Amber Laurita, a Crossfit adaptive athlete, currently lives in Columbia, South Carolina. She was born in New Jersey but was raised as a military kid in Charleston, South Carolina. Despite being bullied in her younger years, Amber found Crossfit and has competed in Strongman World and won a world title of World’s Strongest Disabled Woman.
Amber was born with Amniotic Band Syndrome, a birth defect that left her with fewer fingers on her right hand as well as a smaller right arm and wrist. She said elementary and middle school were rough as she tried to hide her hand. Reading was another way for her to escape the pressures of being bullied.
But in high school, things started to change. Amber’s parents put her in ROTC. She described her reaction, “It was the first time where I experienced being a part of something bigger and it gave me a chance to use my hand in a way I hadn’t before.” Post-college, Amber’s boyfriend encouraged her to join Crossfit to combat being overweight. Thanks to an influential Crossfit coach, Amber found her strength, both mentally and physically. Her coach banned her from saying, “I can’t do that.” She attributes her current success to her first two coaches; they always helped her find a way to make things work, even before adaptive Crossfit was an option.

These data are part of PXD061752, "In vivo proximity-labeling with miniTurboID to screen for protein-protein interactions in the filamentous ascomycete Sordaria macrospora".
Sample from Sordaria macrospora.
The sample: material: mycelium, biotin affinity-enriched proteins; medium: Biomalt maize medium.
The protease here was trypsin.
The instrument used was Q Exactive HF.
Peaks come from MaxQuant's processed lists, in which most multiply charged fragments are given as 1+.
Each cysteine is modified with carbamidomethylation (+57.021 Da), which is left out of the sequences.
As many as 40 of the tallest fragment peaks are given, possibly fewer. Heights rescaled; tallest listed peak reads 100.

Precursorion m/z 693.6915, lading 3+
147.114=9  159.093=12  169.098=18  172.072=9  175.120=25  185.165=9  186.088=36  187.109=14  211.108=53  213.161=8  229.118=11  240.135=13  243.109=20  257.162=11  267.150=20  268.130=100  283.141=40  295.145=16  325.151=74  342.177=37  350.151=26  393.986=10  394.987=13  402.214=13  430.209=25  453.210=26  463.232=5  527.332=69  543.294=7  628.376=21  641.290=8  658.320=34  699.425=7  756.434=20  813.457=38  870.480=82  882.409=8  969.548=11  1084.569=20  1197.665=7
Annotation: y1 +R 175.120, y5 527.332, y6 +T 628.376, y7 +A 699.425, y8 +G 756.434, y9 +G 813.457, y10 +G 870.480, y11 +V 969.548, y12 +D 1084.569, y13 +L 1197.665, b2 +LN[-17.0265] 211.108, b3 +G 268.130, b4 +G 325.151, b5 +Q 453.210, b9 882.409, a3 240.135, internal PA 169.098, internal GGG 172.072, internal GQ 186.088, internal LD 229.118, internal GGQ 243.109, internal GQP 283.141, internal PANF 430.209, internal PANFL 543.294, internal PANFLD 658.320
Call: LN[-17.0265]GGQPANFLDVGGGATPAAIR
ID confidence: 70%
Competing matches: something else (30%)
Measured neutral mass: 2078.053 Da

Another big life change occurred when Amber found Crossroad Adaptive Alliance. After feeling isolated by her unusual hand, Amber discovered a community. The Alliance showed Amber that she was no longer alone. “All of a sudden there were other people who had hands similar to mine, who did the same things. It was freaking amazing!”
Amber wants the world to know, “There’s no such thing as being disabled. We were born differently meaning we do things however we need to in order to live…we adapt, we change, we overcome.” The societal stigma of being disabled won’t stop Amber from doing what she seeks to accomplish. This is where she views her stubborn attitude as a strength.
Mindset is everything for Amber. She admits that she occasionally tells herself she is not good enough. To be competitive, Amber has recognized this is something she has to work on. She said, “You HAVE to believe in yourself in order to do the work. One of the quotes I repeatedly tell myself when training is ‘that’s not heavy.’” Amber continues working on mindset knowing she can accomplish anything.
Through her role as a teacher, Amber found a way to pay positive attitudes forward. One day she was approached by a colleague who wanted to introduce a new student. Upon meeting the student, Amber found that he also had “a lucky fin.” That pivotal moment taught Amber that she could influence young minds to see past individuals’ differences. Her students even began to give encouraging words before her competitions.